More on those slanting lace leaves

What follows is not a formal pattern, rather an illustration of the process I sometimes use to solve needs in my own knitting.

On 2 needles and growing my version of the HK slanting leaves scarf: knit on US #8 needles, yarn is 60%silk and 40% wool

hand knit graph to download

Translating this pattern for use with lace carriage is impractical for a range of reasons.  A beginning analysis of the pattern for possible hand transfer or for development of a “cheating” punchcard  for use with hand techniques is seen below. Numbered circles = stitch placement in repeat where the lace hole needs to occur, the second number illustrates the number of stitches that need to be moved over on the needle bed and the direction of the move

Bunches of these help, the multiple transfer 7 prong tools were made and marketed for Brother, Studio, Empisal (4.5mm), and even Passap at one point (needle space on Passap is different, they also had a wider range of transfer tools than those for Japanese KMs)

tools of the trade in required transfer configurations

sample knit from looking at a graph

first punchcard to help with needle selection:

Numbers on left show how many stitches need to be moved to create the hole in the place where the needle is selected; they do not reflect design rows directly, since the card is read seven rows below eye level; large arrows indicate direction for moving stitch groups, with the horizontal colored stripe showing the beginning of each new transfer sequence; vertical blue rows show placement for needles out of work, and the resulting ladder. The garter stitches in the hand knit have been eliminated.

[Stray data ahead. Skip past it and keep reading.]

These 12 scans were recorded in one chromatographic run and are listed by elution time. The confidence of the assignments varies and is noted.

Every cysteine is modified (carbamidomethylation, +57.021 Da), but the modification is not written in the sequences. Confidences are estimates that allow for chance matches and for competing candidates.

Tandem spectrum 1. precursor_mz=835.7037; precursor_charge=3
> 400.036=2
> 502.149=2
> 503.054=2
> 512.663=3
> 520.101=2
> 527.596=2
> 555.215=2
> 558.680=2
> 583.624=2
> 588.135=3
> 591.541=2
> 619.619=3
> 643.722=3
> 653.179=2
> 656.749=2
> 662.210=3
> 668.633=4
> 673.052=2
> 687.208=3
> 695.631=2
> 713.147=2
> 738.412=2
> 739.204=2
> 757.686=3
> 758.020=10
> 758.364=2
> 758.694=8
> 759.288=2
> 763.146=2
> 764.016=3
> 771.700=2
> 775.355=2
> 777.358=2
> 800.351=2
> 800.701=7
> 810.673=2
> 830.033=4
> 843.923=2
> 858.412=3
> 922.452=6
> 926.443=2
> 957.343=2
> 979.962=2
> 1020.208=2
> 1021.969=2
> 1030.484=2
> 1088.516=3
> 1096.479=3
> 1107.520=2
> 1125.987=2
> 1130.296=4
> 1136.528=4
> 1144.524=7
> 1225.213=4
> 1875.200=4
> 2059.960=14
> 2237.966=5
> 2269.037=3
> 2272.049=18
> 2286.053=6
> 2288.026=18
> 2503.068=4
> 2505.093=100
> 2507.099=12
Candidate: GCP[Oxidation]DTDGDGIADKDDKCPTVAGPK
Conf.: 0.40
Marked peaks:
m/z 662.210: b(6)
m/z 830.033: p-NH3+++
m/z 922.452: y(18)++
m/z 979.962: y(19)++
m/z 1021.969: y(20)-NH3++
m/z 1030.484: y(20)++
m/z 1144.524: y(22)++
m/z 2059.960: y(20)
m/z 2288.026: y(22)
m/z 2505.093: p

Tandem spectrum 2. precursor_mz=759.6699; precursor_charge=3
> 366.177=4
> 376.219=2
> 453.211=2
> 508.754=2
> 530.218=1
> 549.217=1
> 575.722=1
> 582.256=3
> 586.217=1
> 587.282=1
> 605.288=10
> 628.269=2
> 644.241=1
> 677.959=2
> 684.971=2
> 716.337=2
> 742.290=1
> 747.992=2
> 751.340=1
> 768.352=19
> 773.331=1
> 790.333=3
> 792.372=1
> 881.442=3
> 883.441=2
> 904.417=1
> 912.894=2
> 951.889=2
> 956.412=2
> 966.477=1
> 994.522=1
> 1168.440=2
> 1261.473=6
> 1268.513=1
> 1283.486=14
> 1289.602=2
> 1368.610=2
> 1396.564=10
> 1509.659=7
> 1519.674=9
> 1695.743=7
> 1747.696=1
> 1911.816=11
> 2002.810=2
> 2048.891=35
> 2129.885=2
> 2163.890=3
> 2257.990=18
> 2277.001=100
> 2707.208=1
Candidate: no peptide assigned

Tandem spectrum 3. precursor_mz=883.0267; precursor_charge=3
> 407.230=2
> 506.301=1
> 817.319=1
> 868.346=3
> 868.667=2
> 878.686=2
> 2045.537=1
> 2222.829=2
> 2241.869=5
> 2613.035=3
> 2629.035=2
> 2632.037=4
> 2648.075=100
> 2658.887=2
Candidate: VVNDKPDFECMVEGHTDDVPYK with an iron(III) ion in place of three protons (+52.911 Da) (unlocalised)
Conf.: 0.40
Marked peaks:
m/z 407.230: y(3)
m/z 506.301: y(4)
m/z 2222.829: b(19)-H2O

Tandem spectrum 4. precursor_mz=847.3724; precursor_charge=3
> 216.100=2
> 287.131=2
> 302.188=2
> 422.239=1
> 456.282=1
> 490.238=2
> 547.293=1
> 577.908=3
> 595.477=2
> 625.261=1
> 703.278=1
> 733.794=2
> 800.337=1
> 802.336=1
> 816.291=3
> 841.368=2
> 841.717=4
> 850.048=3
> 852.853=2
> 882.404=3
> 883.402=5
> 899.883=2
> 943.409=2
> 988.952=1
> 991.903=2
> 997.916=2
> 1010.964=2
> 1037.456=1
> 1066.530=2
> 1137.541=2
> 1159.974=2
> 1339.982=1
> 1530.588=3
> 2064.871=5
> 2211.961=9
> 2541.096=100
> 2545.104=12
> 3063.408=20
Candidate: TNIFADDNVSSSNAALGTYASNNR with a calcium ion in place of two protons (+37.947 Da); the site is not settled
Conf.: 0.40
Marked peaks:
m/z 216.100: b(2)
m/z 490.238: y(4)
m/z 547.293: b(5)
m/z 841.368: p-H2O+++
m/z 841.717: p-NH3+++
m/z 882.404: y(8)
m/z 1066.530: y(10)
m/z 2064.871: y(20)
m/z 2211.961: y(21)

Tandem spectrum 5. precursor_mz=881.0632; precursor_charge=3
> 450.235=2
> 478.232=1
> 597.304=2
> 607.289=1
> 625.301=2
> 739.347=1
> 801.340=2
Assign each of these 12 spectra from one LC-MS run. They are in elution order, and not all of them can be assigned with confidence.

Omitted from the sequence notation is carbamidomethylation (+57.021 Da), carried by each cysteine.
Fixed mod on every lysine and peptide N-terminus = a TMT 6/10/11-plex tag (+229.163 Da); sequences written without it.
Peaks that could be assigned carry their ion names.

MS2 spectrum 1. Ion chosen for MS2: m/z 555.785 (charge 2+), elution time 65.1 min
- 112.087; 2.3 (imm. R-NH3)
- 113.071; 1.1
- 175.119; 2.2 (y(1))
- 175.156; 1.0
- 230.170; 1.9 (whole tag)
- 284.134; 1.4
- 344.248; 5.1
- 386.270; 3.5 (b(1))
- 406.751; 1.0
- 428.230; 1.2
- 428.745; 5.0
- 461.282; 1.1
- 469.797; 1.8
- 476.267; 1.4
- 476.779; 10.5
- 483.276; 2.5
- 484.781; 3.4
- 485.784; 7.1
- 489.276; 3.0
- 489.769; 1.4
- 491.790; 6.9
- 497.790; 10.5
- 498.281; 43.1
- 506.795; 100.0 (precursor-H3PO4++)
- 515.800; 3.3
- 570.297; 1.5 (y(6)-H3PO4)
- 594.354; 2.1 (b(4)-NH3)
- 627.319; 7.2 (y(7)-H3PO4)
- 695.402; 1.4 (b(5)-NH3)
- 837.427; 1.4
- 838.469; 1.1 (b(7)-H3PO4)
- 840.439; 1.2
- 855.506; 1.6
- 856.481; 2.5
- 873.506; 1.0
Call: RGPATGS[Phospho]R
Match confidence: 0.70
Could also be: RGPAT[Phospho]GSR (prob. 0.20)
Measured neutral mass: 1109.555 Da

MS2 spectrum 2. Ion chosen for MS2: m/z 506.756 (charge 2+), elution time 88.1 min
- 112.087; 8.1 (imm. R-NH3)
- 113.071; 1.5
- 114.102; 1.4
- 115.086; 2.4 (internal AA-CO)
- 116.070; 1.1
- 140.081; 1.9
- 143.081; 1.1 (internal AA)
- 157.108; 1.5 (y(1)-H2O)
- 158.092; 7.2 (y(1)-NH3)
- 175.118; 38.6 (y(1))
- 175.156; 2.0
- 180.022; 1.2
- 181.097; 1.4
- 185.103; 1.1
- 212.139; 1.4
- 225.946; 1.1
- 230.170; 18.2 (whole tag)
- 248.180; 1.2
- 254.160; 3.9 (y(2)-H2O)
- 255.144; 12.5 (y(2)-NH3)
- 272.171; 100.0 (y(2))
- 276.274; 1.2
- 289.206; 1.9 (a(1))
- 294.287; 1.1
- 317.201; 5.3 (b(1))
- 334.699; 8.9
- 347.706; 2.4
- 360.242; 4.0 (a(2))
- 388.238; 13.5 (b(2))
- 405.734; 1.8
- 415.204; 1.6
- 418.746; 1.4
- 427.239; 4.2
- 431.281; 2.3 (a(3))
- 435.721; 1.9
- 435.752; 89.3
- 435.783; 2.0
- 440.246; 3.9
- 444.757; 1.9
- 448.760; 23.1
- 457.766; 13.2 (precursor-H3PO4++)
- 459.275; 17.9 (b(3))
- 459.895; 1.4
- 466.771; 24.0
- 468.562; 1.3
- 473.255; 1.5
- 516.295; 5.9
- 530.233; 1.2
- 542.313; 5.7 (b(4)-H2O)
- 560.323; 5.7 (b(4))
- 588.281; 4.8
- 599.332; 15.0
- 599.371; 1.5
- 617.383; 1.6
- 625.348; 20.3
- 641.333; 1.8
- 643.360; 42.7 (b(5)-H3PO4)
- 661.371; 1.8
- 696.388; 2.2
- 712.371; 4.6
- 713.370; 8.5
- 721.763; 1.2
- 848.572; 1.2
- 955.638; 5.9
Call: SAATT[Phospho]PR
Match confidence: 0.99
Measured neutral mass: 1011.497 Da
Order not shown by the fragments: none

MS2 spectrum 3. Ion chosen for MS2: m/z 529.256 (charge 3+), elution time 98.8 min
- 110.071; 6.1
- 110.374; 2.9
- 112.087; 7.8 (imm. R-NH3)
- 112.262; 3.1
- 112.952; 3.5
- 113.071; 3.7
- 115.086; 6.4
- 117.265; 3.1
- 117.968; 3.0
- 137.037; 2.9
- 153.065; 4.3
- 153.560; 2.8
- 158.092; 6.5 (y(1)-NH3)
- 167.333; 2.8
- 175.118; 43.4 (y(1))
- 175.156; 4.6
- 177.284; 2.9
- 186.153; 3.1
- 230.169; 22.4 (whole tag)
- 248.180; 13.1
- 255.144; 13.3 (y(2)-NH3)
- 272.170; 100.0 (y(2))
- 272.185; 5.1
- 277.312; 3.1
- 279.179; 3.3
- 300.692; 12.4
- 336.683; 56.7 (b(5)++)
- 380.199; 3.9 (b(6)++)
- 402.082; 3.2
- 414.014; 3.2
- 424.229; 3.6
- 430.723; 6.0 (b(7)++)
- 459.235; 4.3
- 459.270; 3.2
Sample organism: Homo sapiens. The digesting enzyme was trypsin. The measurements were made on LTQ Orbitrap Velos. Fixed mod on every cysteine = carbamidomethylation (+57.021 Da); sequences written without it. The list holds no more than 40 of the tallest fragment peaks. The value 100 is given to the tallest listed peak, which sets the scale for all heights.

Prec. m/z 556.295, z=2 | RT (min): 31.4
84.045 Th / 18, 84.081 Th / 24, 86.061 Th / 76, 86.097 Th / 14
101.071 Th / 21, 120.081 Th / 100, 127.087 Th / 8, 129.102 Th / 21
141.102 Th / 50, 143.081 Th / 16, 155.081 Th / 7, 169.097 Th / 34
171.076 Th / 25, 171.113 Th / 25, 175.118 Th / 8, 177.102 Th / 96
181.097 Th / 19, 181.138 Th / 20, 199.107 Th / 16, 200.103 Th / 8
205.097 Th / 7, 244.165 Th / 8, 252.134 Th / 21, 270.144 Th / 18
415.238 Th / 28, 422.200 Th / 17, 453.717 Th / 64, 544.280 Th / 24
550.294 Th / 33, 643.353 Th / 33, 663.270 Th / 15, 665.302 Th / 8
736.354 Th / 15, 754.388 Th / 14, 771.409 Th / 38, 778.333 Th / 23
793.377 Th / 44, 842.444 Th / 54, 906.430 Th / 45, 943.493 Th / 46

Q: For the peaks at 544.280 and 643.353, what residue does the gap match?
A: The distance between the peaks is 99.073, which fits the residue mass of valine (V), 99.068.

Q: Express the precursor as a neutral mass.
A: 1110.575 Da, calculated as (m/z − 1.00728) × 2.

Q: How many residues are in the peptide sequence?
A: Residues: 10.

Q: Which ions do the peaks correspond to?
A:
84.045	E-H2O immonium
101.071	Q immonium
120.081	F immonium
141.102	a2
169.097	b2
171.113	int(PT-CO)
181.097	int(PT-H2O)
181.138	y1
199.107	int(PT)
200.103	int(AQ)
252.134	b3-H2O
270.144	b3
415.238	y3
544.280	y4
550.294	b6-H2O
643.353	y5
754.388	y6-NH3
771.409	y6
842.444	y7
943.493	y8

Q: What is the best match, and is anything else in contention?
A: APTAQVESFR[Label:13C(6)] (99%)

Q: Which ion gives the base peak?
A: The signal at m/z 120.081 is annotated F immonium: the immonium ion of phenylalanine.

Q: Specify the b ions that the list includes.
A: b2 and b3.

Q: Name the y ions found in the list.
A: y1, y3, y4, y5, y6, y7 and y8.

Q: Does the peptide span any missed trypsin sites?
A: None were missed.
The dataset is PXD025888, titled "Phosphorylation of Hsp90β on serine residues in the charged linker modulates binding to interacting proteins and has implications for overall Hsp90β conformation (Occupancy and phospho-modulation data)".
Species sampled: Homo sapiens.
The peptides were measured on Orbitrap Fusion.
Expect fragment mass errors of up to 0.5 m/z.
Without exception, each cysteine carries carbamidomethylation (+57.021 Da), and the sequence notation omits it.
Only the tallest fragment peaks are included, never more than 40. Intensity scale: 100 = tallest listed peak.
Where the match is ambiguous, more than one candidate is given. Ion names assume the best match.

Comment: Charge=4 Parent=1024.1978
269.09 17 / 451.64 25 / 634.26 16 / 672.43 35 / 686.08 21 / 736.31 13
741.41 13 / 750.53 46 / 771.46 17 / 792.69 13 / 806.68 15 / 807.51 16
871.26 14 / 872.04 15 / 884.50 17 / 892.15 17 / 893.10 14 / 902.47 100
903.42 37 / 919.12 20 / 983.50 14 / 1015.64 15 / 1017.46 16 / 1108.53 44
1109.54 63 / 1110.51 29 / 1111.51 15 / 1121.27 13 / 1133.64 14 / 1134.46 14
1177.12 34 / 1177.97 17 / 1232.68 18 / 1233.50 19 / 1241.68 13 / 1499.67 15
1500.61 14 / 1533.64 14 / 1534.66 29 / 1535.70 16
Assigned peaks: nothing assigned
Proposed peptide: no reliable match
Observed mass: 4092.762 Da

The above card worked, but if one has a bulky, limited prongs on transfer tools, or short attention span an even easier approach might be to have all needles placements required for move on each row selected

the second punchcard

Now come attempts at a possible border trying to “match” top and bottom of knit: would prefer not to have  to deal with issues of mirroring in center  vertical and  horizontal axis of scarf to get top and bottom to “match” . There is enough else to track.

not liking the size of the ladders

The swatch below is a bit closer to “like” and to eliminating the ridge at the center of the “triangles” that is formed if transfers occur in the usual manner and “hole” is then filled in with a purl ridge to eliminate it. The “ladder line” below is marked, showing results from different attempts to fill in the empty needles resulting from moving the stitches. Top and bottom edgings are created by chaining as one would do a chain stitch cast on, behind the knitting on the needle bed, in front of the knit side of the fabric. If knit on the bulky a garter edging could be hand knit first, placed on the KM, the piece knit in turn, then taken off onto HK needles again for adding garter stitch rows at the other end.

Getting closer to goal: ladder space more uniform, “linked” border rather than chained one above, still need to sort out how many repeats without the leaf lace “veins” to work at top and bottom of “scarf

HK and MK variants of leaves may be found in a variety of sources. Some HK samples include a twin leaf verion. A very quick sketch of a possible adaptation for use with punchcard development as described above, using the 24 stitch repeat limitation, red = NOOW follows